As Arizona Business Brokers, we understand the ultimate goal for business owners is to get the maximum value upon the sale of their business and to reap the reward for years of hard work by funding all or part of their retirement.
Did you know, according to UBS (NYSE: UBS) Q1 Investor Watch Report 48% of business owners do not have a formalized exit strategy,
In addition, 88% of small business owners had no written plan to transition from the current owner and of those 66% had no plan at all.
As a result, they leave one of the most important financial decisions of their lives to a game of chance… Unfortunately, for many this lackadaisical attitude tends to stack the deck in favor of the Buyer when it comes time to sell.
So the real questions might be, why do so many smart business owners neglect to plan for one of the most important financial transaction of their lives, and unfortunately find themselves in a position where the business will not sell for it full market value?
Below are a few tips to help you successfully exit your business on your terms by attracting the best and most qualified Buyers, specifically Strategic Buyers and/or Private Equity Groups.
1 Don’t Make the Success of the Business All About You.
When developing a strategic exit plan for a small business, it is important for the owner to define his day to day role in the business. It is also important to understand what type of leader you are. For example, are your the CEO (the Visionary_ or the President (the Implementer or the vision).
Defining roles and delegating less critical day-to-day duties to staff will reduce the Buyer’s risk assessment and dependence on you – the owner – after the sale.
A better approach is to create an honest assessment of where you’ve been, where you are now and a vision of where the business is heading.
From the 50,000 foot level, take the time to pull away from your business, as if you were doing a self diagnosis of the past years or decades of work. This is your life’s work, and don’t wing it here, layout a overview of how all the parts of your business connect into a viable and profitable operation, because this is what you’re really selling.
2. Don’t Lose Sight of the Customer Valuation Multiplier.
Do customers buy from the business, or do they do business with you – the owner. This is a biggie… Many small business owners built their companies by being directly on the front line building customer relationships and driving sales growth. If this is you, you are the business, at least in the mind of the Buyer – therefore the risk and uncertainty of revenue loss after the sale, will impact the saleability of even a successful and profitable business.
A Better Way is to Create a Clear Understanding of Your Ideal Customer Profile, and Break Down Marketing, Advertising, Sales, and Follow Up Processes.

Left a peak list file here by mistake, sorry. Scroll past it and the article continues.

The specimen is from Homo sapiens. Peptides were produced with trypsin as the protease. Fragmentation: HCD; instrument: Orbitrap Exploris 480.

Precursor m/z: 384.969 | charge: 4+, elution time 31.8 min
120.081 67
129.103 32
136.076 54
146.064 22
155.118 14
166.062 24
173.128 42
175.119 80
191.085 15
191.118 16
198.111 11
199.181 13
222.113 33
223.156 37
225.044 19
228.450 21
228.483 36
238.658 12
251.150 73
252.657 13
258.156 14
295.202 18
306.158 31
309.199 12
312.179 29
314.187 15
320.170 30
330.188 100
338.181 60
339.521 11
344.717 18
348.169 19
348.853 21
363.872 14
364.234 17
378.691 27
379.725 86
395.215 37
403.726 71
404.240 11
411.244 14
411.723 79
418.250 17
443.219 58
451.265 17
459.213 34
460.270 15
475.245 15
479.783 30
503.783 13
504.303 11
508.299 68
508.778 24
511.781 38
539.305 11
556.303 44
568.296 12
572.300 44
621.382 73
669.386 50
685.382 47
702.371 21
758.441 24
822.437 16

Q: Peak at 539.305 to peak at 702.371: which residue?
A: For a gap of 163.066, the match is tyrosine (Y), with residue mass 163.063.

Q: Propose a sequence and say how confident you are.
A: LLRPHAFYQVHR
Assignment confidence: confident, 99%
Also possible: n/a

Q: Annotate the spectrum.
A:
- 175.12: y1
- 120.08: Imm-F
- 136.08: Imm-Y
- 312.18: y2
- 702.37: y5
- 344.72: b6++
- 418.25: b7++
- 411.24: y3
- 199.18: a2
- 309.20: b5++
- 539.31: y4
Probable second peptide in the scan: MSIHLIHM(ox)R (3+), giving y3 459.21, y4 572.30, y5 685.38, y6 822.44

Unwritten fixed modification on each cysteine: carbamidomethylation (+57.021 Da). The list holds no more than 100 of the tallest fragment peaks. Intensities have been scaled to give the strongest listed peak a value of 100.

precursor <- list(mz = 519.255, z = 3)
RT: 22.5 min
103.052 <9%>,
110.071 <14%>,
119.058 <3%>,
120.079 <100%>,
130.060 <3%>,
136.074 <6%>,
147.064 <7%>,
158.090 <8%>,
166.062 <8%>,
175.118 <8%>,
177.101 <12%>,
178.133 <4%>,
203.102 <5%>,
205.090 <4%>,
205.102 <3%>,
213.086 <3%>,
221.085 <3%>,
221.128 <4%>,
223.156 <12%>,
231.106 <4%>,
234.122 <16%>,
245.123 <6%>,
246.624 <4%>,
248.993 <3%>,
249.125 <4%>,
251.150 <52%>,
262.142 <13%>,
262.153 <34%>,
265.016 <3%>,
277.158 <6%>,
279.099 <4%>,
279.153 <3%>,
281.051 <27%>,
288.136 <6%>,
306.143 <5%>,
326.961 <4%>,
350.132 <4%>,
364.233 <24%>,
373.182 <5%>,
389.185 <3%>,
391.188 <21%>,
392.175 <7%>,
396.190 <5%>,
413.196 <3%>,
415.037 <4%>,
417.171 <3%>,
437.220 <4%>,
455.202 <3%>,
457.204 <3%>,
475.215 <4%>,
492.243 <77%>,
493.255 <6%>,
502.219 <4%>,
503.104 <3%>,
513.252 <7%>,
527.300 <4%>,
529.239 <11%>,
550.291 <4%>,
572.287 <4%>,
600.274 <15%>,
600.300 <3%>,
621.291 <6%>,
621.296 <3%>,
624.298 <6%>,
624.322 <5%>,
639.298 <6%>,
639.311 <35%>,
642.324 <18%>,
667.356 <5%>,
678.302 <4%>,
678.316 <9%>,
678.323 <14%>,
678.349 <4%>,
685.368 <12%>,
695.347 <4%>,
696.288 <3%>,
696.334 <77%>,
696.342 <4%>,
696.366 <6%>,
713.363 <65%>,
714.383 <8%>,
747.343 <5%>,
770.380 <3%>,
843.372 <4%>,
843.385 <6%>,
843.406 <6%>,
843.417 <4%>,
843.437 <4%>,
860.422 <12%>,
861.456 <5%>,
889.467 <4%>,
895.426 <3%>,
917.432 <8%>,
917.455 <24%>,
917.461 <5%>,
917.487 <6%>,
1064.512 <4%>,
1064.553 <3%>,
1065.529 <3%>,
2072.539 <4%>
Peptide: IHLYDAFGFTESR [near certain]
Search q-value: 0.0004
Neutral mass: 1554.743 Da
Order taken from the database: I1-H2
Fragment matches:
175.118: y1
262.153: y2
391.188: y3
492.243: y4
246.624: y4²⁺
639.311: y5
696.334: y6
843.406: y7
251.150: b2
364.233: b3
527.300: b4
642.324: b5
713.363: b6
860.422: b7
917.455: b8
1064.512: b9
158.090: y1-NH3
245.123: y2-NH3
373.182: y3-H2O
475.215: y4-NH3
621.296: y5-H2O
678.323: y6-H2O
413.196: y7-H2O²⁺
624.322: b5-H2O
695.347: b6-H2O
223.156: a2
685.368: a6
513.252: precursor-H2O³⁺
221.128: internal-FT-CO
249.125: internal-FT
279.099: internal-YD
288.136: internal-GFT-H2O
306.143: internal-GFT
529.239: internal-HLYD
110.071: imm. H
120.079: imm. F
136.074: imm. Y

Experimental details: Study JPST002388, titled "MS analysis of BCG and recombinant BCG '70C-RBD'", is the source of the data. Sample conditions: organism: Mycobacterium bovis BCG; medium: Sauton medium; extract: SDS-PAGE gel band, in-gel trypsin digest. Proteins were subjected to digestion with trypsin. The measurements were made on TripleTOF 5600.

Buyers will want to understand how well you know your customers. In addition, mapping out the customer journey from new prospect to loyal repeat customer will reduce risk in the mind of the a qualified buyer.
Buyers will ask you to the define your competitive advantage, and what specifically sets you apart from the competition,
Be ready to answer answer the following questions…
Why should I do business with you, buy your products and/or services from you, as opposed to any and all other competitive options in the marketplace, including doing nothing?
Why do customers buy from you?
Why do customers buy from your competitors and not you?
Why do some potential customers not buy at all?
What needs to be done to be successful in the future?
Remember that customers buy benefits, not features. When describing your value proposition, it’s easy to get caught up in talking about you.
3. Don’t Make the Mistake all Buyers Understand Your Business and Market as Well as You Do.
The world has changed, and doing business in a increasingly fragmented and niche specific world, Buyers will want to understand where future business is coming from, specifically after you walk out the door for the last time. In addition, Buyers will want to dive deep into understanding the market as well as potential disruptive threats to future growth.
How big is the market?
Is there a built-in demand for what you’re selling?
Who are your largest five customers, and what percentage of the annual business revenue do they each represent?
What’s your current market position: Including any strengths, weaknesses, opportunities or threats?
Who are your competitors? What are their strengths, weakness, opportunities and threats?
4. Don’t Make the Mistake – All Sales are Created Equal.
All sales are not created equal, and provable recurring revenue streams tend to provide a much higher valuation multiple for the Seller of a business. And, nearly all small businesses have the potential to generate a recurring revenue stream using a few different business models.
Although the impact of recurring revenue varies by industry and business model, there are several reasons why buyers are willing to pay more for companies with established recurring revenue streams.
Revenue and Cash Flow – Buyers can count on recurring revenue right out of the gate. With guaranteed cash flow in their corner, they sleep a little easier knowing that they can repay loans and meet other financial obligations.
Predictability and Stability – Businesses with recurring revenue are more predictable than other business opportunities. Owners forecast revenue months in advance and create budgets with a higher degree of certainty.
Reduced Risk and Growth Potential – Recurring revenue streams serve as a buffer for income fluctuations. As a result, these businesses are less risky and present more opportunities for growth, especially if the buyer believes she can grow recurring revenue in the future.